Sings out in the night
I don’t have to think. The darkness and silence are all around me, and Bob Dylan’s voice sings:
Ain’t it just like the night to play tricks when you’re trying to be so quiet? We sit here stranded, though we’re all doing our best to deny it And Louise holds a handful of rain, tempting you to defy it Lights flicker from the opposite loft In this room, the heat pipes just cough The country music station plays soft But there’s nothing, really nothing, to turn off Just Louise and her lover so entwined And these visions of Johanna that conquer my mind.
from “Visions of Johanna” by Bob Dylan
The recording is from the acoustic half of a performance at The Royal Albert Hall, London, 1966. He’s a kid, 25 years old, alone on stage in front of 5,000 people. He’s playing an out-of-tune acoustic guitar, and a harmonica from a rack hung around his neck.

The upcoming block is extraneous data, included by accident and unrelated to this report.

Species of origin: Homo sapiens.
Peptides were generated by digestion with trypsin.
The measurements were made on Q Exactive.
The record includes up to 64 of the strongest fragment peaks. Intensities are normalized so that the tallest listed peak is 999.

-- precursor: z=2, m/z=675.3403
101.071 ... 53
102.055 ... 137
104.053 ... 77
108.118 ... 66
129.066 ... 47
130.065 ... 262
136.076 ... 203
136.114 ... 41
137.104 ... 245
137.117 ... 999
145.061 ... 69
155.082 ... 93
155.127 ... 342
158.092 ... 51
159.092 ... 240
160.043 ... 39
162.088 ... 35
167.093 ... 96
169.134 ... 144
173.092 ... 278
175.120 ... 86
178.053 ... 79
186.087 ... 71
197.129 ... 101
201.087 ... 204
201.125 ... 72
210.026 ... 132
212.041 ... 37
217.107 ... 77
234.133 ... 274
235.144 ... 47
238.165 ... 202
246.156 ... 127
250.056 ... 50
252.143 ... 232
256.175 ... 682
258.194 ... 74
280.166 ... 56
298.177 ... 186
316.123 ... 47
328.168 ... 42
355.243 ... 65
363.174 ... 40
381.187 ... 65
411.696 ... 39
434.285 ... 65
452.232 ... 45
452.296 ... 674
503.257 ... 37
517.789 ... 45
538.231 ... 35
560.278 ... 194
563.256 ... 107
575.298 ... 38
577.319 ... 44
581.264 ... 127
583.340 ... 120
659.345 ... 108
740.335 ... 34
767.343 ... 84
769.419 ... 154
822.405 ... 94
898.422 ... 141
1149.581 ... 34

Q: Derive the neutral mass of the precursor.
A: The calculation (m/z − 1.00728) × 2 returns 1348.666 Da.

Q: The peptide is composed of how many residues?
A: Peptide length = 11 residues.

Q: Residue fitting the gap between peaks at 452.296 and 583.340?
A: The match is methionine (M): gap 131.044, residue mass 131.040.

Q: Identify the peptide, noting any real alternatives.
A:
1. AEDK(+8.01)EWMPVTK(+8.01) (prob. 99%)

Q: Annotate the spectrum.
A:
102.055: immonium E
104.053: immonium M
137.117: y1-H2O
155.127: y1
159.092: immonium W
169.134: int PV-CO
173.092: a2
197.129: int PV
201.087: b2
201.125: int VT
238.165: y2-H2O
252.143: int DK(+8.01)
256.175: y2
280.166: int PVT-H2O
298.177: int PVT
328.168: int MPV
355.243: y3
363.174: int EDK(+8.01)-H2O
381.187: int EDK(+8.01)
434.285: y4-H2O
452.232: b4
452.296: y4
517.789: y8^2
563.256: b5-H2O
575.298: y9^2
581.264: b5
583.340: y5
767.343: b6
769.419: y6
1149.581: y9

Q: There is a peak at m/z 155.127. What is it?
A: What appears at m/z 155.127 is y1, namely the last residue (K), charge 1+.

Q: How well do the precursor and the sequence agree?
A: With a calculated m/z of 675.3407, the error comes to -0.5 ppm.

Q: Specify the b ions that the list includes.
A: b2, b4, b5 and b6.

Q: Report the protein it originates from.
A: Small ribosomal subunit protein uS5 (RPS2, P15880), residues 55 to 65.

In the empty lot where the ladies play blindman’s bluff with the key chain And the all-night girls they whisper of escapades out on the “D” train We can hear the night watchman click his flashlight Ask himself if it’s him or them that’s insane Louise, she’s all right, she’s just near She’s delicate and seems like the mirror But she just makes it all too concise and too clear That Johanna’s not here The ghost of electricity howls in the bones of her face Where these visions of Johanna have now taken my place
The auditorium is so silent you could hear a pin drop. The audience is rapt. Dylan, I think, enjoys this and allows his voice to fill the room, playing with the sound of the words, letting the silence speak between the lines.
He even sounds a little drunk as he piles images upon images and blows them out over the seats. Like a drunk in a midnight choir!